Prince William has been preparing for his future role as king. And the royal’s latest effort convinced royal fans that he will be an excellent leader of the monarchy in the future.

On Wednesday, Kensington Palace dropped a video detailing the Duke of Cambridge’s collaboration with the Football Association, which is a patron of. The dad of three launched the Heads Up – The FA For All initiative to utilize the ever-growing popularity of the sport to change the conversation about mental health.

Royal fans who watched Prince William’s video said that his latest partnership is a wonderful initiative. They also said that helping people talk about their feelings and speaking out about their mental health is the next step in making a difference.

“Using sports is a great idea because of the number of people that watch and take part. Great work… Your mother would be so proud of the work you and your wife do, William. Keep up the fantastic work,” one royal fan wrote.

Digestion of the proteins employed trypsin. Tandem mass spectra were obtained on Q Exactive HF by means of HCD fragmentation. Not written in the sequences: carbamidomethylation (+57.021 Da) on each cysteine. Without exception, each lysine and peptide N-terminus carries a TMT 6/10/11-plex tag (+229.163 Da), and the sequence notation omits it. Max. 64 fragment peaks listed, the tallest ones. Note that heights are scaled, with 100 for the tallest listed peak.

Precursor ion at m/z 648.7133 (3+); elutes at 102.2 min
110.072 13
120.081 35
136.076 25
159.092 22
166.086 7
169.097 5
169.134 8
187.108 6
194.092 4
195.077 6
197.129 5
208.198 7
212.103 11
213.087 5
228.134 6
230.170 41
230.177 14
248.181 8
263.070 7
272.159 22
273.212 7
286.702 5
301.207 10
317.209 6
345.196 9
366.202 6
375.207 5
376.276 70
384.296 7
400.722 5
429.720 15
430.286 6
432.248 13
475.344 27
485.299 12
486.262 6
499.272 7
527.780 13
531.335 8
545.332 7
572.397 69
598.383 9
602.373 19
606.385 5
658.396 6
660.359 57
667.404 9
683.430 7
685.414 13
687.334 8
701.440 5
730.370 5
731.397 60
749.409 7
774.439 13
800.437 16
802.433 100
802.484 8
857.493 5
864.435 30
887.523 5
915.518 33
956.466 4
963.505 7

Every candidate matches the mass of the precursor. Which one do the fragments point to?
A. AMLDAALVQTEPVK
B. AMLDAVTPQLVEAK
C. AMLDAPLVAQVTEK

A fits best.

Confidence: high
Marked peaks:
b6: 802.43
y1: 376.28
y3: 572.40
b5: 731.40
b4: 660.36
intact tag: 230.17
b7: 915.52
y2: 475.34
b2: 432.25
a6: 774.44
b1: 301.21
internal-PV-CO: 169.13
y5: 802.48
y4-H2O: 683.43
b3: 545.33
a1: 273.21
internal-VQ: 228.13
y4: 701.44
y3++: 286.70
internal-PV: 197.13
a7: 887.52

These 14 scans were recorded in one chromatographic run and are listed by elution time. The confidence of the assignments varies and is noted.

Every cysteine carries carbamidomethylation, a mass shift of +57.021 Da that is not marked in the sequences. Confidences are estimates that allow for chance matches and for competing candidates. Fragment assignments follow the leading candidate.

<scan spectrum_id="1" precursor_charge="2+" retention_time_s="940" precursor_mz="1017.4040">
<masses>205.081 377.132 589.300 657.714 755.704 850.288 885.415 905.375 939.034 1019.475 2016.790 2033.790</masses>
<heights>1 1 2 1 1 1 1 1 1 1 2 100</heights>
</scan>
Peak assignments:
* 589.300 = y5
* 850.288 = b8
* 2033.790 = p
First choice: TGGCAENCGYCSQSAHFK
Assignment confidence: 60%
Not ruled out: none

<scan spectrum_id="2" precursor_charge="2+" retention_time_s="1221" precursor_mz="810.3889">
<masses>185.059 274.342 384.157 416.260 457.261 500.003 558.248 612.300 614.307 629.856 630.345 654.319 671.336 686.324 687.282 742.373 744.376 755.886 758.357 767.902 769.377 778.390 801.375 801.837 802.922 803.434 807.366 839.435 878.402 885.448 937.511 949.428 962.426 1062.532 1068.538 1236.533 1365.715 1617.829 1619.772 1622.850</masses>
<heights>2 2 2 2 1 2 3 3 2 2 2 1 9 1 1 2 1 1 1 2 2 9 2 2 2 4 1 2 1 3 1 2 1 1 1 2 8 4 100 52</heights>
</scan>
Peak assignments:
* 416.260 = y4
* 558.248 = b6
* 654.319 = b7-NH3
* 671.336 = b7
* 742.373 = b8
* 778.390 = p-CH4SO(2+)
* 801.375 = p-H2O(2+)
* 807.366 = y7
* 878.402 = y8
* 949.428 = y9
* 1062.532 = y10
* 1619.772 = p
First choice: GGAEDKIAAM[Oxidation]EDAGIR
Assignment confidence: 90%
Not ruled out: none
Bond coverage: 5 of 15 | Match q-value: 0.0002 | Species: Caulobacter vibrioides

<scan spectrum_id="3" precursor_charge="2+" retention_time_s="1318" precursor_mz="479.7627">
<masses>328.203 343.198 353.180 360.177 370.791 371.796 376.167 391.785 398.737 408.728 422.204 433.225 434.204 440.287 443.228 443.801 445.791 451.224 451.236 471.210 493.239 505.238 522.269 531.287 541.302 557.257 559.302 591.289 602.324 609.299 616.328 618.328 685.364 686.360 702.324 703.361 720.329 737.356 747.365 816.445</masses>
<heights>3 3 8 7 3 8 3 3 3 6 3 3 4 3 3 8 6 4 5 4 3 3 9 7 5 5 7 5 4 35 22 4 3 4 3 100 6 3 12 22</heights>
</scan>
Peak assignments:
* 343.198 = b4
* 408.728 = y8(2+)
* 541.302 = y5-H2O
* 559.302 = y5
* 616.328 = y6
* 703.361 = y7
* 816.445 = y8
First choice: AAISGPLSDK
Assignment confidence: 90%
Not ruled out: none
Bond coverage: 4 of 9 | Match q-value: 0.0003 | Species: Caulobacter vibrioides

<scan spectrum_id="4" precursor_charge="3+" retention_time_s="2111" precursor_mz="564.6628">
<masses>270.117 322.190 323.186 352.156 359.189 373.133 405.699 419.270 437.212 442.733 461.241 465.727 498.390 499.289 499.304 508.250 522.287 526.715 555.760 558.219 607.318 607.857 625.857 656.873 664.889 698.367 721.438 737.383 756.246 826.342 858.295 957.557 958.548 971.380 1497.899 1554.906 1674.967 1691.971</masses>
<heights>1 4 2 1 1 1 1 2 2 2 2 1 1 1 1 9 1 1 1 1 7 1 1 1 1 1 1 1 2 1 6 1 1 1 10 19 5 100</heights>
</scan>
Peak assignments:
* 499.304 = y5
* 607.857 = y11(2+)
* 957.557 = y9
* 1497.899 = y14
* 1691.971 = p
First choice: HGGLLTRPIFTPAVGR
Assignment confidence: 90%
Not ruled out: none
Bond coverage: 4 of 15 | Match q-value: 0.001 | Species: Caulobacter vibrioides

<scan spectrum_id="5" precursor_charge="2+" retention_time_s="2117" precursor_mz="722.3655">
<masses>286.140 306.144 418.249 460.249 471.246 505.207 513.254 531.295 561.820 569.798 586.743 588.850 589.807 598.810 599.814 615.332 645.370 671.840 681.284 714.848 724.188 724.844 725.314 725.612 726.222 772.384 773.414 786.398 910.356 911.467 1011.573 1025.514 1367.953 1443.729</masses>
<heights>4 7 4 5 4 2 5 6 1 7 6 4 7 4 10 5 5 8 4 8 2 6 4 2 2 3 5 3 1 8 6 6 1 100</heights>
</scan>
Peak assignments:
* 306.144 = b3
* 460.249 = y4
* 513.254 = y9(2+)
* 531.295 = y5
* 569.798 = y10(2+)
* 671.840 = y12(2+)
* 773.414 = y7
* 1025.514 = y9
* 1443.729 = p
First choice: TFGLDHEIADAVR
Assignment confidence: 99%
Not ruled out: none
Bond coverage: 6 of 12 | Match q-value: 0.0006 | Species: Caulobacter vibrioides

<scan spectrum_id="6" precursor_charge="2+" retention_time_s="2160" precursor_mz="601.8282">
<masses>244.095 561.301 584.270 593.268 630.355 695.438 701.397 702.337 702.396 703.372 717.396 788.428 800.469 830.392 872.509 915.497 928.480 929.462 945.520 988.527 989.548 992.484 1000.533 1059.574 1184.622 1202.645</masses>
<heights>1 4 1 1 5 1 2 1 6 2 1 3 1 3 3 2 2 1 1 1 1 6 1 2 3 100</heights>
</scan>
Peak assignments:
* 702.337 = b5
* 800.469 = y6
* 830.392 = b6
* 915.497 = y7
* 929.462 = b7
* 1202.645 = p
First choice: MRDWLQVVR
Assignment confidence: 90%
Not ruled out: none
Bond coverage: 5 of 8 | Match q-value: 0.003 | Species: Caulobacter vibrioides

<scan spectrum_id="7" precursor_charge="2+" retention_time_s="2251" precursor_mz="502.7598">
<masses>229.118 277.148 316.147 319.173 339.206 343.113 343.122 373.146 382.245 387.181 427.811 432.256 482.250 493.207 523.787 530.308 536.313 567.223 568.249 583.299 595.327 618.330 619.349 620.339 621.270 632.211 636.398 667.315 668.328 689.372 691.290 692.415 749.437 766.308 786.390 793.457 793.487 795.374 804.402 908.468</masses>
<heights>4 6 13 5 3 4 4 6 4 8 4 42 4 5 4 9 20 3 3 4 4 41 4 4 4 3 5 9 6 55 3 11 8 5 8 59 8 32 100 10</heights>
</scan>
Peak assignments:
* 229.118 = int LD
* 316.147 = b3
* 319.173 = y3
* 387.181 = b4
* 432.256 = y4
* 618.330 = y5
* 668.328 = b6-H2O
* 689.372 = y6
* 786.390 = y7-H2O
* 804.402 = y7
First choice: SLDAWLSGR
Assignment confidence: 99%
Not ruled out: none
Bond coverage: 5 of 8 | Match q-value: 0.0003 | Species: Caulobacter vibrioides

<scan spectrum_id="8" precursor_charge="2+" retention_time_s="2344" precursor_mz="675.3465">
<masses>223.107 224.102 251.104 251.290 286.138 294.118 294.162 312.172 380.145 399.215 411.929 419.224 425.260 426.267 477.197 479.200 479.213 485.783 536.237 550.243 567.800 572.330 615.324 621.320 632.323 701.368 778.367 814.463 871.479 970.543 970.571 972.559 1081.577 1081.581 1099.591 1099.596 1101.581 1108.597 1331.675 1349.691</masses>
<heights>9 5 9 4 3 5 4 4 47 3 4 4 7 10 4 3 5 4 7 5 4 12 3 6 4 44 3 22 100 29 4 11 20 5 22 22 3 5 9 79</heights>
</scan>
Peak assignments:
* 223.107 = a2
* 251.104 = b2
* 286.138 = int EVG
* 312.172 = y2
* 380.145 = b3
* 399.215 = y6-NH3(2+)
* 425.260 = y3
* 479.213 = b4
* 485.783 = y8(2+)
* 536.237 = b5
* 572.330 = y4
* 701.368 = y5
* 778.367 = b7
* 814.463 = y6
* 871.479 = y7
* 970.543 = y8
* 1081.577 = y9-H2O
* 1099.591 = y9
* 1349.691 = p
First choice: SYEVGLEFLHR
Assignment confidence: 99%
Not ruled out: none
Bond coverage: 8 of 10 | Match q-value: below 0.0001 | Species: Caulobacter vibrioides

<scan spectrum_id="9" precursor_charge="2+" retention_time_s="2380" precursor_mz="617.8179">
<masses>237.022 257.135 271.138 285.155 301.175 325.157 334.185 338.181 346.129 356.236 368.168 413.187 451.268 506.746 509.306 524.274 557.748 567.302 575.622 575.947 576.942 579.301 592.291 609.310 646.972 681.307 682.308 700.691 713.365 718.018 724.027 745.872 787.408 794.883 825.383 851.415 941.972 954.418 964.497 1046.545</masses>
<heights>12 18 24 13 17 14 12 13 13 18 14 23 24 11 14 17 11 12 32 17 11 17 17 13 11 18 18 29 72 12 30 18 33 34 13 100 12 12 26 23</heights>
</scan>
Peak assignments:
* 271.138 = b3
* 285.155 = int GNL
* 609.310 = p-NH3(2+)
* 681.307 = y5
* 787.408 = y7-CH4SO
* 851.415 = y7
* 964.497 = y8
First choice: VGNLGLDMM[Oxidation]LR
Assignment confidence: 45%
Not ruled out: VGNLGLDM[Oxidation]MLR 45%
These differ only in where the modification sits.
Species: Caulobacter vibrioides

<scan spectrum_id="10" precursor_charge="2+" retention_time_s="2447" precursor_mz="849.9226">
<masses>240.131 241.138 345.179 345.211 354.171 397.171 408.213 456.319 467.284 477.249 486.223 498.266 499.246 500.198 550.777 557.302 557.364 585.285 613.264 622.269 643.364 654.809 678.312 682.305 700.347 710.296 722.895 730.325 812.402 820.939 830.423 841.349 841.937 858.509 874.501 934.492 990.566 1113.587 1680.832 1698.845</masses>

Another person said that Prince William’s initiative just proved that he really has the makings of a great King.

“Future King interests in his nation’s wellbeing. We are blessed to have you and Kate… He will make an excelling King and Catherine will be an excellent Queen… So down to earth… Proud of them both,” the royal fan said.

Two years ago, People reported that Prince William started training for his role as the future King when he was still very young. It was his grandmother, Queen Elizabeth II, who opened his eyes to the reality of his future role.

Royal historian Robert Lacey told the publication that when the Duke of Cambridge was a teenager, the Queen would have him at Windsor Castle and would open the state boxes and guide him through the papers. This served as Prince William’s constitutional education.

In 2009, he also participated in a two-year intensive training program that was designed by the Queen and Prince Charles.

Prince William
Prince William attends the unveiling of The Victoria Cross Commemorative Paving Stones representing each of Birmingham's 1st World War recepients at the Hall of Memory, Centenary Square on Dec. 7, 2015 in Birmingham, England. Getty Images/Richard Stonehouse